It’s something transit riders dread: leaving something important on the bus or train after you’ve disembarked.
Sloan McGinn Thompson, 17, has been riding transit for years and knows that feeling.
“Like, you know, when your stomach just drops,” he said Friday morning.
“I have my instant check: my phone, my headphones, my wallet’s always there.”
But on one recent bus ride, the high school student instantly realized he was missing his wallet.
“It was a hectic bus during rush hour, and I was wearing shorts with these little pockets. And all of a sudden, my wallet falls out. I didn’t notice. I get off the bus and immediately I’m like, ‘Oh, man, my wallet’s gone.’”
By that time, the bus was down the road, leaving McGinn Thompson no opportunity to chase after it.
Instead, he called Calgary Transit’s lost and found department, filing a report and providing a detailed description of what he had lost.
“Make sure to, like, emphasize the youth part, too, just maybe there’ll be a little extra pressure to find it,” he said.
“It would have been fortunate enough, like if the cash was gone and the wallet was there, I would have been thankful enough for that.”
Driver Dominique Padmaraj, trying to ferry riders along his route during rush hour, didn’t realize anything had happened until he reached the Penbrooke terminal.
“That’s when I saw somebody approached me with a wallet. I think her name is Nafi. So I went ahead and just followed (Calgary Transit) procedure to write down (a report) and then open (the wallet) up,” Padmaraj said.
“I saw a lot of money there.”
Along with ID cards and a transit pass, there was $140 — a birthday gift the teen recently received.
“I was planning to get some basketball shoes for the summer,” the teen said.
Padmaraj immediately turned over the wallet to his supervisor, Inderjit Chauhan.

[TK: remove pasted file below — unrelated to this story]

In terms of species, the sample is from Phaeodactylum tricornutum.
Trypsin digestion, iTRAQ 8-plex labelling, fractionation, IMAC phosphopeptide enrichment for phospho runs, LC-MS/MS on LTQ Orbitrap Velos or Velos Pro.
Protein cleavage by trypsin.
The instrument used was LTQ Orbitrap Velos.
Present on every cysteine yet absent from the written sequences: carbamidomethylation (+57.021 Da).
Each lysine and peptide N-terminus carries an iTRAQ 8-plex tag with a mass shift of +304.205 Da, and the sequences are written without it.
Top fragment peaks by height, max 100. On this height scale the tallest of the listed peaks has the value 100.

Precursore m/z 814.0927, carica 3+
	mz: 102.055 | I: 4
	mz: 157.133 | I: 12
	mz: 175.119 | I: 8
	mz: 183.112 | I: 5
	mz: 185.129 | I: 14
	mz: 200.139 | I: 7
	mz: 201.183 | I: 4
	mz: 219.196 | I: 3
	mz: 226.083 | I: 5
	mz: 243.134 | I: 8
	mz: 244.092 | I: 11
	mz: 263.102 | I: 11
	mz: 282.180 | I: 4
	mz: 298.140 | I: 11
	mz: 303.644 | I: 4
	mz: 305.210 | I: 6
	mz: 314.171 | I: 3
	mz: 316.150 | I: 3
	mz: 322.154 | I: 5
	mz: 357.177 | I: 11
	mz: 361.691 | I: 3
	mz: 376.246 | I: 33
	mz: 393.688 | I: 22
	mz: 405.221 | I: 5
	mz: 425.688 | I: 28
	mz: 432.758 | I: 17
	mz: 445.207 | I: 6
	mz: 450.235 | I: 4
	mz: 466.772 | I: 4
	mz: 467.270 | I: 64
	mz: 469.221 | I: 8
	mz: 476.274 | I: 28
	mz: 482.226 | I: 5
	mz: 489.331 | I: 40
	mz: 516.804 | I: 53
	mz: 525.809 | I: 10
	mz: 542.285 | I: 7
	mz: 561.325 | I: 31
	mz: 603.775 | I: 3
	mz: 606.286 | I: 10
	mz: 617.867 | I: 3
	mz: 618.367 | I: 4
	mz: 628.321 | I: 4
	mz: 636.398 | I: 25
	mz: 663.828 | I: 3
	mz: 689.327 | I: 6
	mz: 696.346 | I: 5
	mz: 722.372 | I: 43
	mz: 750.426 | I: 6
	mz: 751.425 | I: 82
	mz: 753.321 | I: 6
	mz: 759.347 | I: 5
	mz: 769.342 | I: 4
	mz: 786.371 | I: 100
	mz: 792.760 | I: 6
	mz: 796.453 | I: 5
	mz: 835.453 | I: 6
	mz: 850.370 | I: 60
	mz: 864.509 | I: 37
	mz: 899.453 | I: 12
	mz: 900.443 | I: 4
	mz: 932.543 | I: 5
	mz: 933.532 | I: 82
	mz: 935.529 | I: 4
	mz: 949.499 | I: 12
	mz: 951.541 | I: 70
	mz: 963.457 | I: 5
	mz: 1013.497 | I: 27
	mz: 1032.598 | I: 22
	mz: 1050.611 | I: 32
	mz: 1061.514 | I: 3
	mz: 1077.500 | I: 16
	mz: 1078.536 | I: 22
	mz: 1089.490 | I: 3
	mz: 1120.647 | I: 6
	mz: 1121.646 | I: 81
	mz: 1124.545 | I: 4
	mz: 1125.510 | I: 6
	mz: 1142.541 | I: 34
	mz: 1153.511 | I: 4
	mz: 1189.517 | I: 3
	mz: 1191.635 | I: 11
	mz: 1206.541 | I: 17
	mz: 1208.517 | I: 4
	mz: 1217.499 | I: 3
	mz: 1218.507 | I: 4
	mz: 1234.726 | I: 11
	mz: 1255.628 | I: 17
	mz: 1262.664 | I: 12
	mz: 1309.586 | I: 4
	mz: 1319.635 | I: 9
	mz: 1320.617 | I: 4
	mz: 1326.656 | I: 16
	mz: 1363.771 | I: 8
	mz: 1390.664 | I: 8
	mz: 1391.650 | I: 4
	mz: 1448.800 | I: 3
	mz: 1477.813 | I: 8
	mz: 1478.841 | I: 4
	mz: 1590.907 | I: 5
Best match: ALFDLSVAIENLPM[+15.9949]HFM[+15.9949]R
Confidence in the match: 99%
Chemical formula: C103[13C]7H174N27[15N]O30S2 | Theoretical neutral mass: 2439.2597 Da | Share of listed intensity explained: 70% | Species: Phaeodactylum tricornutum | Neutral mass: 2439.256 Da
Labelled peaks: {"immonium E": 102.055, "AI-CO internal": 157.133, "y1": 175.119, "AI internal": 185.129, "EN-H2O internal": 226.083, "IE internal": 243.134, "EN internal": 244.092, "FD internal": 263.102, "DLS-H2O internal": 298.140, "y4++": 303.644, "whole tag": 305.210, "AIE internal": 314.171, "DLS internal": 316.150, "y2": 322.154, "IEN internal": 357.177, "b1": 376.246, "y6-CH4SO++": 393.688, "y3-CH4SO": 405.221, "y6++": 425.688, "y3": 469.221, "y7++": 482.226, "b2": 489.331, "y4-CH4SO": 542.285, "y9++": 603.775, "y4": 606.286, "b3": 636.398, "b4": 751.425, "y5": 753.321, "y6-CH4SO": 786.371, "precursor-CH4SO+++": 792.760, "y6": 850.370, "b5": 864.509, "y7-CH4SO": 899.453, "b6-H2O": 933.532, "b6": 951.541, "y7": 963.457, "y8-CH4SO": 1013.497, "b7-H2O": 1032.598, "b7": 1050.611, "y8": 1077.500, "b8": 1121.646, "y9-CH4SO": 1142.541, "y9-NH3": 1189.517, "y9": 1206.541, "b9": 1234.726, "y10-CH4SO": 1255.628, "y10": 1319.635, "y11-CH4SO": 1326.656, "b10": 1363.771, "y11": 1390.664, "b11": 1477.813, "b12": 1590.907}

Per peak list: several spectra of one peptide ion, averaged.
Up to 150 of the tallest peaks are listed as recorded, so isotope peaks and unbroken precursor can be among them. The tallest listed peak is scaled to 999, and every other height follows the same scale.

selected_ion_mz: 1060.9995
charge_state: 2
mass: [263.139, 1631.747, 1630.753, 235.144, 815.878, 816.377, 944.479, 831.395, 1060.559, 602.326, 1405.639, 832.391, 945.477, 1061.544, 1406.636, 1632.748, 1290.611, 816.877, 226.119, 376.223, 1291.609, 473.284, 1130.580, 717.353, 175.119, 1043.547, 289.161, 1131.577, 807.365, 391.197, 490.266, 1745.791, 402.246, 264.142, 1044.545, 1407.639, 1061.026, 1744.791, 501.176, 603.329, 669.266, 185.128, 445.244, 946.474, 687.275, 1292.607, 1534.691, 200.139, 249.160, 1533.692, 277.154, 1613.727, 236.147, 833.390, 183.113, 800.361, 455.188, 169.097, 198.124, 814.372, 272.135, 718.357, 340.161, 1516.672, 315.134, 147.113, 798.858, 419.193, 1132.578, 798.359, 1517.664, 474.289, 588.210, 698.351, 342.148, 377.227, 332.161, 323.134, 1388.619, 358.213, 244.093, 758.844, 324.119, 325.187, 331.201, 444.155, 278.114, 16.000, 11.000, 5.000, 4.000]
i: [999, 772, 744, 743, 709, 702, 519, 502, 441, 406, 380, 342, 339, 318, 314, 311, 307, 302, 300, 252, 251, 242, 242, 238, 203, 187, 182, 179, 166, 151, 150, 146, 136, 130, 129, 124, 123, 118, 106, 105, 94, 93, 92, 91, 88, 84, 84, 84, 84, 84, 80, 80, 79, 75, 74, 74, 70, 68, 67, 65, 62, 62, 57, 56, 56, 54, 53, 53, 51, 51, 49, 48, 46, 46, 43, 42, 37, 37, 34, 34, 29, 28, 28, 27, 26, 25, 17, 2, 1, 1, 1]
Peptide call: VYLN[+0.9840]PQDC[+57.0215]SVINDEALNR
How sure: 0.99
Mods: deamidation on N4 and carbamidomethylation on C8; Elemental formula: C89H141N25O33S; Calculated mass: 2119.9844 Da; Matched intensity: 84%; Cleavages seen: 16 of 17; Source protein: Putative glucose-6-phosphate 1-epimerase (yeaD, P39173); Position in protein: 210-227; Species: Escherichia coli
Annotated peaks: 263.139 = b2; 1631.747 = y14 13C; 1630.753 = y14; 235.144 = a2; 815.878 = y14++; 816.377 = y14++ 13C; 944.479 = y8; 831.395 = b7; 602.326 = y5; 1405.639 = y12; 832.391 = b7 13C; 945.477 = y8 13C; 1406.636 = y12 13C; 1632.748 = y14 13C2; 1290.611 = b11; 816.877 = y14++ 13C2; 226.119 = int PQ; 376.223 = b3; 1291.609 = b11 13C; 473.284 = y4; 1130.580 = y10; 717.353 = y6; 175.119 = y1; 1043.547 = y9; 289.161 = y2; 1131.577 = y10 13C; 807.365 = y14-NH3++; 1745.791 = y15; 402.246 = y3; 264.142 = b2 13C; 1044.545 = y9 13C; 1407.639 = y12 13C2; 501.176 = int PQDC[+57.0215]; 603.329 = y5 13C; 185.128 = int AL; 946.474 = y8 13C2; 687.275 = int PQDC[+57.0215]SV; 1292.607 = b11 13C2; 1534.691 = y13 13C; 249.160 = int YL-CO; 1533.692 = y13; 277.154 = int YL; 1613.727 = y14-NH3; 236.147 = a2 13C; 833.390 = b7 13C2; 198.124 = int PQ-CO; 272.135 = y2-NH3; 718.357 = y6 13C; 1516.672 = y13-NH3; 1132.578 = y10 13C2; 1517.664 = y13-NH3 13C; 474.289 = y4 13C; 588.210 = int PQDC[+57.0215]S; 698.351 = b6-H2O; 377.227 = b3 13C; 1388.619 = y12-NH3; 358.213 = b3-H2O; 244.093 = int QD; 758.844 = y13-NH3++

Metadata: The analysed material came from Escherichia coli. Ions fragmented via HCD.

Chauhan, stationed in the north of the city, identified the wallet owners’ address as in the south of the city, and called a colleague at Chinook station.
“Because this is rush hour, I can’t leave my zone, so I called him,” Chauhan recalled. “I just met him at Chinook Station and I gave him this wallet. And then he knows the drill as well.”
That colleague was Gurpal Guraya, another operations supervisor with Calgary Transit. That drill was to try to return the wallet to its rightful owner and request a signature upon receipt.
“I went to the house. I rang the bell a few times. There was nobody there,” Guraya said.
“So then I thought, ‘Let’s try the neighbours. They might be able to help.’ So I knocked on the neighbours’ door and she said, ‘Yeah, I kind of know them, but I don’t have their phone number.”
After taking the neighbour’s contact information, Guraya left the wallet in their care for 24 hours and asked them to contact him when they returned the wallet.
The following afternoon, Guraya received an email from McGinn Thompson’s mother.
“She had received it and was nice to know that it was his birthday money. It was his 17th birthday (the next day),” Guraya said. “I was really ecstatic I was able to help with all these buddies here.”
McGinn Thompson was at his father’s house when he got a text message from his mother about his wallet.
“I didn’t even talk to her about it yet. And all of a sudden, she’s like, ‘You missing something?’ with (a picture of the) wallet,” he recalled. “I’m like, Wow, that is amazing that is all back in there.
“Everything was in there. Nothing even touched.”
All of the contents of the 17-year-old’s wallet — including his birthday money — had made it through the hands of many strangers and back into his possession.
“So many good deeds happened,” he said. “I think we counted, like, up to five people who, like, did the most amazing thing they could have done for me. And I’m just glad I got to be the one in the center of it.”
Guraya said he and his Calgary Transit colleagues were “very excited” to not only reunite the teen with his wallet and birthday gift, but to hopefully give him something more.
“It also helps him have some faith in humanity — that there are some good Samaritans around here who are in this world,” Guraya said.
“We hear a lot of negative things happening. So there’s something we can do and make positive (impact) in his life and as a community, as a whole and as a transit.”